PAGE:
I do not think that the wrt54g being hacker friendly was an ingenious play on Linksys’s behalf (though it would have been, if that had been their intent). Instead, I think that their use of Linux was because their designers wanted an easy solution, and openness was the byproduct.

If it had been a brilliant marketing idea from Linksys, then why didn’t they advertise their open source software in the first place? Instead, I think that the openness resulting in better sales was unintended, and the increased sales is what got Cisco interested enough to buy Linksys. Then, Cisco being the large top-down corporation that it is, forgot that they are in the hardware industry (and not software), switched the firmware to VxWorks and cut down the memory, making the wrt54g less hacker friendly.

Then Netgear comes along, is astonished to see the brilliant marketing strategy that Cicso tossed into the dumpster, and decided run with the idea, plus some actual marketing of the openness.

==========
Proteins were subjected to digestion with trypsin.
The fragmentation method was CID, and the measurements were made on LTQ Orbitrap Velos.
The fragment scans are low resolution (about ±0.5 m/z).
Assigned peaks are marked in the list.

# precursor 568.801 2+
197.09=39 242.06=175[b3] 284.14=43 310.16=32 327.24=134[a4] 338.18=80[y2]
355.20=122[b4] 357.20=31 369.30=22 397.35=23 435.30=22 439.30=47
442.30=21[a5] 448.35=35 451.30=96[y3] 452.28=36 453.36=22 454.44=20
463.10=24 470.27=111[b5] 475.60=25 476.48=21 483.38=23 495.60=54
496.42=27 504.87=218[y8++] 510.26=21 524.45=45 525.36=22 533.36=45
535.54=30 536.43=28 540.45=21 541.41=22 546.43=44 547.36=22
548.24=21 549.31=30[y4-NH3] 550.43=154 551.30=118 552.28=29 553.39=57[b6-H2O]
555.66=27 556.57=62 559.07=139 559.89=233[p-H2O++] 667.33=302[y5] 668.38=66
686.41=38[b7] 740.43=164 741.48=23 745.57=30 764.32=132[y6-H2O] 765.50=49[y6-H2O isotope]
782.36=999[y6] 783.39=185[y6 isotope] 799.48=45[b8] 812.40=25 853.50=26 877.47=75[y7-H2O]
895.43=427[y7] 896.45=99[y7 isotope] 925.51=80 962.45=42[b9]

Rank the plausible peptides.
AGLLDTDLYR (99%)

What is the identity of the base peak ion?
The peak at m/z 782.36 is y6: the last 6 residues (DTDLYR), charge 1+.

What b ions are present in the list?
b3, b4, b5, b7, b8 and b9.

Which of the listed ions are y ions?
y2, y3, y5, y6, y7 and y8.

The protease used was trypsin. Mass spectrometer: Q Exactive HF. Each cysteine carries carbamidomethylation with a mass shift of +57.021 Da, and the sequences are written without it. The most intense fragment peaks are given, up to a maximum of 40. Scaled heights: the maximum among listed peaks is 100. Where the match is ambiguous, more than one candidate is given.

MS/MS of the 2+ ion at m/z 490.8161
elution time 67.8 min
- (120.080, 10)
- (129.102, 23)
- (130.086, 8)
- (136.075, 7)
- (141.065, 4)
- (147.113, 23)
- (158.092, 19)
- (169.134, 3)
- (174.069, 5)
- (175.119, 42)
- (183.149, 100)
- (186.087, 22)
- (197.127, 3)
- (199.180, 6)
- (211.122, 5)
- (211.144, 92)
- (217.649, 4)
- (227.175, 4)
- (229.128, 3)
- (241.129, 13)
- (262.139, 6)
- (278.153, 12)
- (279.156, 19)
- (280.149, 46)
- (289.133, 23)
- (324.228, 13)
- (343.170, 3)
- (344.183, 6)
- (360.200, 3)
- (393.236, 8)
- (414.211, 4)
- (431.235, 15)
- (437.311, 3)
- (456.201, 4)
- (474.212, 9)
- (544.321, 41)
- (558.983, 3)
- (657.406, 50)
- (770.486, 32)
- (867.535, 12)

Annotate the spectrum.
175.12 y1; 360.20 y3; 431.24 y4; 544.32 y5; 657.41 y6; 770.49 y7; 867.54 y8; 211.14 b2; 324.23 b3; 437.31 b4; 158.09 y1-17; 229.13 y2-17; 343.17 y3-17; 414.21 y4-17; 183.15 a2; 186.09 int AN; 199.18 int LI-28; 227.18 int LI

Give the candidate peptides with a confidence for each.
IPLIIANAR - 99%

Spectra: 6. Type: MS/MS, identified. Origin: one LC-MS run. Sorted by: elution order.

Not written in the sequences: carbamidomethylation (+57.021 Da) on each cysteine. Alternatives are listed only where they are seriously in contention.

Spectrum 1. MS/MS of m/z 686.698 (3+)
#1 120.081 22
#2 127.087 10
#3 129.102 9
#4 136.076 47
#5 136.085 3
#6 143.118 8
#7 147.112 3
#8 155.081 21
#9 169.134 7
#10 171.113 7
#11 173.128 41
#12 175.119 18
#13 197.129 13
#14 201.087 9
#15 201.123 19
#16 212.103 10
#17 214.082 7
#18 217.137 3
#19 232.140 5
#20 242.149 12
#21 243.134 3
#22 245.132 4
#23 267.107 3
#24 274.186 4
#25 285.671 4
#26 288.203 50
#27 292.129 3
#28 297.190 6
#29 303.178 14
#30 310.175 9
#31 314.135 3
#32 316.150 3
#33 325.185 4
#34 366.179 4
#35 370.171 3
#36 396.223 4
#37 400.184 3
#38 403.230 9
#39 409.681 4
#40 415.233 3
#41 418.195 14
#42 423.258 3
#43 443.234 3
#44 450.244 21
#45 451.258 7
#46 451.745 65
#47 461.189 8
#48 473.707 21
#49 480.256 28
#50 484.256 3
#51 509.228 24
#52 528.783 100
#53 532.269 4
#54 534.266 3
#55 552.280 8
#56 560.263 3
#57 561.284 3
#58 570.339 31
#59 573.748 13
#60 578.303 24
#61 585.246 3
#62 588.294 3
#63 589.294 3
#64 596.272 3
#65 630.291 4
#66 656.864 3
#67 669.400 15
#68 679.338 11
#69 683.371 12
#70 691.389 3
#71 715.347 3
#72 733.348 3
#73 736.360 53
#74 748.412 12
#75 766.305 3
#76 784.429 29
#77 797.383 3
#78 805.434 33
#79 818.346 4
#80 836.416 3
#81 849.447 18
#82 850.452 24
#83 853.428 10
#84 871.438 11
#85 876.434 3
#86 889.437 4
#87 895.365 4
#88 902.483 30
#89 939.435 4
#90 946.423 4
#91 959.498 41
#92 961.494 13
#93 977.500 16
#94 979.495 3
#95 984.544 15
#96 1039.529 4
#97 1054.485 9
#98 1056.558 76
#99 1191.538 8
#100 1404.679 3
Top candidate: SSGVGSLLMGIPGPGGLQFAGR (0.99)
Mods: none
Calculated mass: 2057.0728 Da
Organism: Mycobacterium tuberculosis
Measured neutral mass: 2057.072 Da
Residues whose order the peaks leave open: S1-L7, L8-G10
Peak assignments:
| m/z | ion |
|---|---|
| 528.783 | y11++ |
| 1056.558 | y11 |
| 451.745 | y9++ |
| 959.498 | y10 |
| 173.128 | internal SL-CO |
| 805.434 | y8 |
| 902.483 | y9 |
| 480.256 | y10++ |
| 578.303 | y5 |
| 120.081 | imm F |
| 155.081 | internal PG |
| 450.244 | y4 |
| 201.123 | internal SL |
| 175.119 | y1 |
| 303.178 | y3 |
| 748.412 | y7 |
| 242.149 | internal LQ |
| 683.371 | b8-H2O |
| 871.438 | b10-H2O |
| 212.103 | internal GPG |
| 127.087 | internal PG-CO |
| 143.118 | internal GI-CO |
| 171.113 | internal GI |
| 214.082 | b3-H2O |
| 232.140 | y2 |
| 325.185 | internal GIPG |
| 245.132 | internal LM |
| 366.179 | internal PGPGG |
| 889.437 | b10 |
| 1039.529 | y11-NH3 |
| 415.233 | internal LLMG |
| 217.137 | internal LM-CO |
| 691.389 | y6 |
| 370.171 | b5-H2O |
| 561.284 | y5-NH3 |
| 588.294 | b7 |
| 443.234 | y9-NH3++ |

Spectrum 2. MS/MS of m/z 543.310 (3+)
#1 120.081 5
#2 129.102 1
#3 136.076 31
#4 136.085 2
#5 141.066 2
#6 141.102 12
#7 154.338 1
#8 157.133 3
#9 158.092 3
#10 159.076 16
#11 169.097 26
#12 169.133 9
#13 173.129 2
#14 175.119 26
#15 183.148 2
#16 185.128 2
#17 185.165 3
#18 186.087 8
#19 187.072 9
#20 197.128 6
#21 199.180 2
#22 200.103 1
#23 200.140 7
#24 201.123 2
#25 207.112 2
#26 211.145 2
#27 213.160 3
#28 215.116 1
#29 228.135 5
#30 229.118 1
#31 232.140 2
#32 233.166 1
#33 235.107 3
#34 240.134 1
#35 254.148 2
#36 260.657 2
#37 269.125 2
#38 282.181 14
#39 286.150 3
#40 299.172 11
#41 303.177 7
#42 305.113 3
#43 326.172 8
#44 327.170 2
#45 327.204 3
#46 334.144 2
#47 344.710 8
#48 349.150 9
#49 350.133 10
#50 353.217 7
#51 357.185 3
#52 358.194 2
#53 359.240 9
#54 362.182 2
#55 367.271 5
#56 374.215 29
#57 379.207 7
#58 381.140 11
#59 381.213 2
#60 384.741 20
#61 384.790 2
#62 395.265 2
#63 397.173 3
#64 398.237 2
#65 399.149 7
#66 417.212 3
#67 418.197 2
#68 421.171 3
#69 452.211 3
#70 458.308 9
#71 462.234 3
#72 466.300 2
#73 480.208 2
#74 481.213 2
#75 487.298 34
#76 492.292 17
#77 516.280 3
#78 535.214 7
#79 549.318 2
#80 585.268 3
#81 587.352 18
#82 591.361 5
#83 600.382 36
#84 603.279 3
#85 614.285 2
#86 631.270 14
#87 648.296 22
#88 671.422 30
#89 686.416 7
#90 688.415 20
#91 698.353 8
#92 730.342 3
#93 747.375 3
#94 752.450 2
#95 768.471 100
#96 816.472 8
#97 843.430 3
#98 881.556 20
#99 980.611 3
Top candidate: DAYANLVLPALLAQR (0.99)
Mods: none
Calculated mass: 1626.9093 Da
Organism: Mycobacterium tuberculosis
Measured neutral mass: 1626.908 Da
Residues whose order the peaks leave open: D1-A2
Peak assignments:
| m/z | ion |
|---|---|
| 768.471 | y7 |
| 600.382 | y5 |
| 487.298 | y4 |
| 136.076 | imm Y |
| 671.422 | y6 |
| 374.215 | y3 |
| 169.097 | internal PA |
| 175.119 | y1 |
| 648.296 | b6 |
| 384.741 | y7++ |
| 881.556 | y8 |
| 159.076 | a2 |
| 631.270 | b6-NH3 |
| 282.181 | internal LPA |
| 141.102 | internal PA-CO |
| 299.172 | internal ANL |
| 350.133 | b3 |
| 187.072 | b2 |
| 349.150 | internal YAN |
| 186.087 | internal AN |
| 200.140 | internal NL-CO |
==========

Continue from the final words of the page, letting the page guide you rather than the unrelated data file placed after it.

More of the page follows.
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13 Hoot June 30, 2008 at 2:15 am

It would be nice if it included EVDO modem support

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14 dudeMan June 30, 2008 at 4:18 am

KC. . .this is a NetGear router. . . .

but seriously, I feel your pain. I would buy the router you described in a heartbeat!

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15 Ben Scott June 30, 2008 at 8:38 pm

One thing to be aware of is that these SOHO routers use a managed (VLAN) switch for their Ethernet ports. (The “Internet” port is actually just another port on the switch ASIC chip.) So far, from what I’ve seen and heard, the switching functions in these ASCIs are not as fast as the switching functions in a dedicated, “dumb” SOHO switch. Given the cost pressure involved in this market, that does not surprise me.